ectoplasmic peanut butter”; “A poppy size of the sun in my skull”; “The Female Pope with fish nostrils / The Emperor plowed into an egg garden / The Tower in a squall eating a bed of lava”; “I’m patriotic as banzai / I identify continually with the hair style of George Washington”; “Don’t just stand there like the Tetragrammaton.” The non sequiturs convey a reverie that he identifies in one poem as “indescript ekstasis.” Maybe there is a rational process that we can tease out. Peanut butter from a processing plant might taste artificial, and the unnatural flavor might suggest the supernatural, or ectoplasm. But I’m stretching to make sense. The images are so slapdash: poppies in the brain, aquatic female popes, flag-waving banzais? So now what? A traditional claim by art critics is that abstraction is secretly more realistic than realism. But this is not necessarily so for Lamantia. He genuinely wants poems to transport the reader out of the world. “Only Creative Violence Reveals the Beauty of the Marvelous,” says one poem that might represent his governing philosophy. The “fish nostrils” come up in the poem “Oblique and Direct,” except a better title might have been “Oblique and More Oblique.” For Lamantia, form and content are never more than an extension of 
ectoplasmic peanut butter.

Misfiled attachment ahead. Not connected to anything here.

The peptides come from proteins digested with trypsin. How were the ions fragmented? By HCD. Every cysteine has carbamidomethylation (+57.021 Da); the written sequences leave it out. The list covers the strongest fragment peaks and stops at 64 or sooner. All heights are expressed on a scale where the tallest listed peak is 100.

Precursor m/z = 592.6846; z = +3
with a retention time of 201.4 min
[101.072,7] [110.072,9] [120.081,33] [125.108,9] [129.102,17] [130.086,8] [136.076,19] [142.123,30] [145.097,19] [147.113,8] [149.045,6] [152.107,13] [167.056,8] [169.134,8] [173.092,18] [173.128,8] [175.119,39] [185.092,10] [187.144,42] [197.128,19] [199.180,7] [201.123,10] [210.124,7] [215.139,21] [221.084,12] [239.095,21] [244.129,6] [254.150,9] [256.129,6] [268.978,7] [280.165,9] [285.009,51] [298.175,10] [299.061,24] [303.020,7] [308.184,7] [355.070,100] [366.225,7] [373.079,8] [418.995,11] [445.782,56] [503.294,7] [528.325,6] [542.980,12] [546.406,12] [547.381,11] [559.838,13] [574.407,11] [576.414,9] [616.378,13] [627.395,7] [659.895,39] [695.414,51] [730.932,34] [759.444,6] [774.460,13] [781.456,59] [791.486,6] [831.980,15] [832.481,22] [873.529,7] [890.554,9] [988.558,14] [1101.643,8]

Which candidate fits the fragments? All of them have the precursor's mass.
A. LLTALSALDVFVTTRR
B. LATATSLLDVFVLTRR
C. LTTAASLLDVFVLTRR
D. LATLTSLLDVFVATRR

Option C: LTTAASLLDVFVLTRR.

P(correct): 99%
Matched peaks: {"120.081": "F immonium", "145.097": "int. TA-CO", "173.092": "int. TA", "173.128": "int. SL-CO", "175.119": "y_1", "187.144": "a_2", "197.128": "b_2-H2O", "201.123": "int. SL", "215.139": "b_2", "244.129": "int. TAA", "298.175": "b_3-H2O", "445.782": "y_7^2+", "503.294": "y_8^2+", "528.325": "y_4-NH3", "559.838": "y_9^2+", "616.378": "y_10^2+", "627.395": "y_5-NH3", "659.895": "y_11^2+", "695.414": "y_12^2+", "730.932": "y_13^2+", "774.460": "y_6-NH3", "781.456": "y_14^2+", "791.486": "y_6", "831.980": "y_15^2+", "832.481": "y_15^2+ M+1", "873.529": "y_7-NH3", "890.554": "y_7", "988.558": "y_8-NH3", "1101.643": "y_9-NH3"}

Lamantia is difficult to sample because his lines cascade from one clause to the next and forgo clear sequential logic. This is not a complaint: folks go to poetry, after all, out of fondness for whacked 
progression. Surrealism, by definition, embraces the irrational. “Violet Star” is an exception, however, that is usefully self-reflexive about the linkages:

While I continue to rave
over the dissimilar modes
excessively finite
at the coming of serpentine volition
son of the daughters of sleep
the absolute at every street corner with a braided cap
the hair-lined tongue
disagreeably spills the indeterminate over the mirror of the world.

Is Lamantia apologizing for his obscurity? John Ashbery offers an almost identical concession: “I know that I braid too much my own / Snapped-off perceptions of things as they come to me. / They are private and always will be.” Lamantia molds rather than braids, but he and Ashbery are similarly attuned to the fact that many readers 
will simply throw in the towel. The game is up, poetry is henceforth a hermetic practice, and non-specialists need not apply. In this passage, Lamantia confesses a welcome doubt about his “hair-lined tongue.” The sensations come to Lamantia with a “volition” that not even he understands, and they wind “serpentine” through the poem. Chalk another victim up to indeterminacy. Still, the self-reflexivity jerks me awake because the whole enterprise of poetry suddenly seems presumptuous. Another alarm goes off in an untitled poem: